Contempt case for Shell over gas


By Richard Black

Environment Correspondent, BBC News website

Man watches gas flare.  Image: Friends of the Earth International

Shell’s behaviour seriously undermines respect for the rule of law that its operations rely on

Peter Roderick, Climate Justice

Waste of resources

In November, the Nigerian Federal Court, sitting in
Benin City, ruled on a case brought by environmental and social groups
on behalf of the Iwherekan community of Delta State.

They argued that flaring creates significant local
pollution and health problems, and is inherently wasteful of a resource
which could bring income to local communities.

Fire at ruptured pipeline.  Image: AP

Shell’s operations have been hampered by a recent explosion

International environmental groups also argue it is a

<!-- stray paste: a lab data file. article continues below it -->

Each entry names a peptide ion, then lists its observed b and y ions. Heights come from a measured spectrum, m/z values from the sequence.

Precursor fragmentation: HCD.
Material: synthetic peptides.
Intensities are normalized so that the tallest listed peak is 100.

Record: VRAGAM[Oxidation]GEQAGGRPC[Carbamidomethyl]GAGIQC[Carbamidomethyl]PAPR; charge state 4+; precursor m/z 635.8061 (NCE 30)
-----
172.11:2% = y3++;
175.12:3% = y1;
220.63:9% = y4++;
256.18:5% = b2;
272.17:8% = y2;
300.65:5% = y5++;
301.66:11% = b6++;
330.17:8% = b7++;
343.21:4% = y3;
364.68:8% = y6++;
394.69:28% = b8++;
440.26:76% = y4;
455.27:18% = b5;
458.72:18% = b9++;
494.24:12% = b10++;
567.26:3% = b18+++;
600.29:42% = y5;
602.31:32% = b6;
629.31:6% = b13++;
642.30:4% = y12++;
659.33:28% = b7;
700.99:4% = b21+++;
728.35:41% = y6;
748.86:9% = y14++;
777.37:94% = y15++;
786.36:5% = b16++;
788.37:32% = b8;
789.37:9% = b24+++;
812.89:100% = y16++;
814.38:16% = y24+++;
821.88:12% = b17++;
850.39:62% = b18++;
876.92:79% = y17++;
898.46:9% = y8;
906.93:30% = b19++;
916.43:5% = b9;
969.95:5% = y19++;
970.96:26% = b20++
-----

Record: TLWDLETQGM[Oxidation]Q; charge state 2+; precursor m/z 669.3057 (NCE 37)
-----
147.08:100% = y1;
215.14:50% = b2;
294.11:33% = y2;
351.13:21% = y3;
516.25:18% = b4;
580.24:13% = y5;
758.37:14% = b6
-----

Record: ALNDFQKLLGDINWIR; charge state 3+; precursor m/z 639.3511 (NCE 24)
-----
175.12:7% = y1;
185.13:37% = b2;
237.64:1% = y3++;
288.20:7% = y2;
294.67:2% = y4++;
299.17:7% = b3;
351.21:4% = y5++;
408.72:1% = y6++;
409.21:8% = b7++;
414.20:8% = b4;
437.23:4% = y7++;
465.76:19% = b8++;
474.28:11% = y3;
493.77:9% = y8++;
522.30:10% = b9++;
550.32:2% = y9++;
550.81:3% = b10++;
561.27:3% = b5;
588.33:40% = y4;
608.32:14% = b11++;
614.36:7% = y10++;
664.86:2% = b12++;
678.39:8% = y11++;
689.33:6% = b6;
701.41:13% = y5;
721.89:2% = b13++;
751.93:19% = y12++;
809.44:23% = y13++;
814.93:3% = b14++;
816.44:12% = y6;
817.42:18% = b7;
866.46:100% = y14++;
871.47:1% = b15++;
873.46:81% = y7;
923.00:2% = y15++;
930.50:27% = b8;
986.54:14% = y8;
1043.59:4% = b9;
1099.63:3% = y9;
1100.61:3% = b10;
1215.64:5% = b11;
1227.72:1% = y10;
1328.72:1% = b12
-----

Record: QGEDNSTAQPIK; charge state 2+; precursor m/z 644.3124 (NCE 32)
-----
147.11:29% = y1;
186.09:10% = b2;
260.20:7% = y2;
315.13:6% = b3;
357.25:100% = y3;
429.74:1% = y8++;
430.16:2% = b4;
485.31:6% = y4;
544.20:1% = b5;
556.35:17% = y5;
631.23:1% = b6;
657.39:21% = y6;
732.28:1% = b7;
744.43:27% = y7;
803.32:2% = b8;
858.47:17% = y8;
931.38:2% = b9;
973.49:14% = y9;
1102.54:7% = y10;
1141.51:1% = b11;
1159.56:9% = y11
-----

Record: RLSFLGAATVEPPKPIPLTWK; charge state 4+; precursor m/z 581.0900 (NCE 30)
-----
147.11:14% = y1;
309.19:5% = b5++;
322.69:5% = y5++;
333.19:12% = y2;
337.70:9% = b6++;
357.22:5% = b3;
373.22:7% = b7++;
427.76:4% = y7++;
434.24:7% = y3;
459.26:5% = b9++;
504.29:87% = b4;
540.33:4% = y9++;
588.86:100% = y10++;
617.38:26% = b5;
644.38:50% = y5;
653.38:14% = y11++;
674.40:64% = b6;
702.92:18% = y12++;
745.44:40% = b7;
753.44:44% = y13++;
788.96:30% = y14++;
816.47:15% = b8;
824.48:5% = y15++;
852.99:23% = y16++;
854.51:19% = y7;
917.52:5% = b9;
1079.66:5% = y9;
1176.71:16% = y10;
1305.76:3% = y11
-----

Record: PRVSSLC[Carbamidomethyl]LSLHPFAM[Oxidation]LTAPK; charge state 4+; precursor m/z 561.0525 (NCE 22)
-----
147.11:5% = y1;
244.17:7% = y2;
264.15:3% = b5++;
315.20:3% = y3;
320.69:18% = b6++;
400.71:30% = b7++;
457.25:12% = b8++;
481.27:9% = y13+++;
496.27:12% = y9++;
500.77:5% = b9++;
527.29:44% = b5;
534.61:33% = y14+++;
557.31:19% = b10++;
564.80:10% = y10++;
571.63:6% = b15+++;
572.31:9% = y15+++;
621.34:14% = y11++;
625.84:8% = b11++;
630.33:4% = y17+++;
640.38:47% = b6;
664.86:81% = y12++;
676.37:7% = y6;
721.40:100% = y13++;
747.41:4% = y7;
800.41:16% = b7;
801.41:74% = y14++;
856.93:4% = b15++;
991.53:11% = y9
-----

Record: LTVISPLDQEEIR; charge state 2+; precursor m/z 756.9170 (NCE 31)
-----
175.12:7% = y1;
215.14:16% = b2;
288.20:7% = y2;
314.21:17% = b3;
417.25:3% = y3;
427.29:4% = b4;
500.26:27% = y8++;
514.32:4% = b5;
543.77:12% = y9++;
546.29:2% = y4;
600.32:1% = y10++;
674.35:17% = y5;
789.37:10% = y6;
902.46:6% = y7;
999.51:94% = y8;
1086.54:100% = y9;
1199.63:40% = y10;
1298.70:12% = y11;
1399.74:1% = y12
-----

significant source of greenhouse gas emissions, with flaring in Nigeria
perhaps the biggest source of emissions in Africa.

The Benin court ruled that gas flaring amounts to “…a
gross violation of [the plaintiffs’] fundamental right to human life
and dignity…”, and that Shell and the Nigerian National Petroleum
Corporation had broken national law by failing to carry out an
environmental impact assessment.

By failing to stop flaring, as ordered by the court,
campaigners now argue Shell is in contempt, and have initiated
proceedings in the Federal Court.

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